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Other names: Dracorubin, Sanguis Draconis, Draconis Resina, Xue-Jie
Dragon’s Blood, as known in commerce, has several origins, the substance so named being contributed by widely differing species.
The product may come to market in beads, joined as if forming a necklace, and covered with leaves (Tear Dragon’s Blood), or in small, round sticks about 18 inches long, packed in leaves and strips of cane.
Other varieties are found in irregular lumps, or in a reddish powder. They are known as lump, stick, reed, tear, or saucer Dragon’s Blood.
Dragon’s Blood as an Herb for Medicinal Uses
The medicinal part is the red resin from the fruit, which is extracted from both Daemonorops draco and Daemonorops propinquis.
Doses of 10 to 30 grains of Dragon’s Blood were formerly given as an astringent in diarrhea, but officially it is no longer used internally, as it is now regarded as inert.
The following treatment is said to have cured cases of severe syphilis: Mix 2 drachms of Dragon’s Blood, 2 drachms of colocynth, 1/2 oz. of gamboge in a mortar, and add 3 gills of boiling water. Stir for an hour, while keeping hot. Allow to cool, and add while stirring a mixture of 2 ounces each sweet spirits of nitre and copaiba balsam.
The resin of Dragon’s Blood is used externally as a wash to promote healing and stop bleeding. Internally it is used for chest pains, post-partum bleeding, internal traumas, and menstrual irregularities.
Dragon’s Blood has also been used as an aphrodisiac (an agent for arousing or increasing sexual desire or potency).
Other Uses for Dragon’s Blood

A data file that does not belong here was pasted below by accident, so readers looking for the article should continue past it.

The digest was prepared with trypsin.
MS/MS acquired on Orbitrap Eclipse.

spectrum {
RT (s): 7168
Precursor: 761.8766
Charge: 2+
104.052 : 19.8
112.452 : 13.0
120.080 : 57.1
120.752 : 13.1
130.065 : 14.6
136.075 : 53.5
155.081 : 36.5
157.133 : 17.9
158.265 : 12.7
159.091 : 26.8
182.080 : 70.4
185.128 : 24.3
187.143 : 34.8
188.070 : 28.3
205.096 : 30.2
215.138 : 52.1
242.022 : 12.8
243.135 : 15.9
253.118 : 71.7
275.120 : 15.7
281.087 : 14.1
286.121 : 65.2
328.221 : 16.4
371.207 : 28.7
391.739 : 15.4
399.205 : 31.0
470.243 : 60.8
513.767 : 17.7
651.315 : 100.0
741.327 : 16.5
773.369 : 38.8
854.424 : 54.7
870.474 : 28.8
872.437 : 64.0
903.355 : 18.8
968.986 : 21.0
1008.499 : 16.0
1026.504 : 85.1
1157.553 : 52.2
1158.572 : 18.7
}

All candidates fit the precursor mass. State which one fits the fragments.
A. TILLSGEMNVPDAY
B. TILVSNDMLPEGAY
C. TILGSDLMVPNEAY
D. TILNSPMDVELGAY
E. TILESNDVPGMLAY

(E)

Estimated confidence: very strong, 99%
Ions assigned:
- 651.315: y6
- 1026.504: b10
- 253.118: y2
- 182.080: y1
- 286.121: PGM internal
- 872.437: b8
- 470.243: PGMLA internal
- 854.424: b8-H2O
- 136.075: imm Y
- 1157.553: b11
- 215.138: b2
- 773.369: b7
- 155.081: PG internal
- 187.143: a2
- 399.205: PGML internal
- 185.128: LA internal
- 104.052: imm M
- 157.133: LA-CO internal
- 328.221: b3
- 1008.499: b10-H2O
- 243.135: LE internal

Dragon’s Blood is used as a coloring matter for varnishes, toothpastes, tinctures, plasters, etc. It is very brittle, and breaks with an irregular, resinous fracture, is bright red and glossy inside, and darker red sometimes powdered with crimson, externally. Small, thin pieces are transparent.
Zum Rub Dragon’s Blood (available on Amazon) is the legendary, moisture-breathing Dragon’s Blood Rub. Apply this magical rub where your body needs it moist: Cracked heels, split cuticles, dry hands and elbows, and scaly skin.
This magical moisturizer is made with dragon’s blood infused organic sunflower oil which breathes new life into your skin with a deep-sinking spell that soothes and moisturizes dry, scaly skin.
Indeed, the tree was once regarded as a sacred site for the Guanche who are said to have assembled under it for ceremonies and meetings. These people who made shields from its bark and trunk and used its red dragon’s blood resin for embalming their dead. They regarded the Dragon Tree as holy and magical.
Aromatherapy. Dragons Blood HEM Incense (available on Amazon) sticks have a full scent (you don’t have to burn them to enjoy it) and when burned they last a long time. The scent lingers as well. Dragon’s Blood incense is deep and meditative, soothing and peaceful.
If you have not smelled dragon’s blood before, it’s similar to that of Myrrh and Frankincense. The resin scent may remind you a little of a Catholic mass service.
Culinary Uses of Dragon’s Blood
- Dragon fruit helps control levels of glucose blood sugar levels in type 2 diabetes.
- Dragon fruit vitamin C is more easily absorbed than vitamin C from a pill supplement.
- Good source of dietary fiber.
- High in antioxidants.
In astrology the Dragon Tree is believed to be ruled over by Mars the god of war.
One theory as to where the Dragon Tree originated:
Greek myths relate the tale of Hercules and his heroic quest to bring back three golden apples from the Garden of the Hesperides. A hundred-headed dragon called Landon was the guardian of the place and after the hero killed it to reach the fruit, trees began to spring up from where its blood fell on the earth.
Dragon’s Blood should not be used internally without strict professional guidance.
Avoid when there is diarrhea with flatulence.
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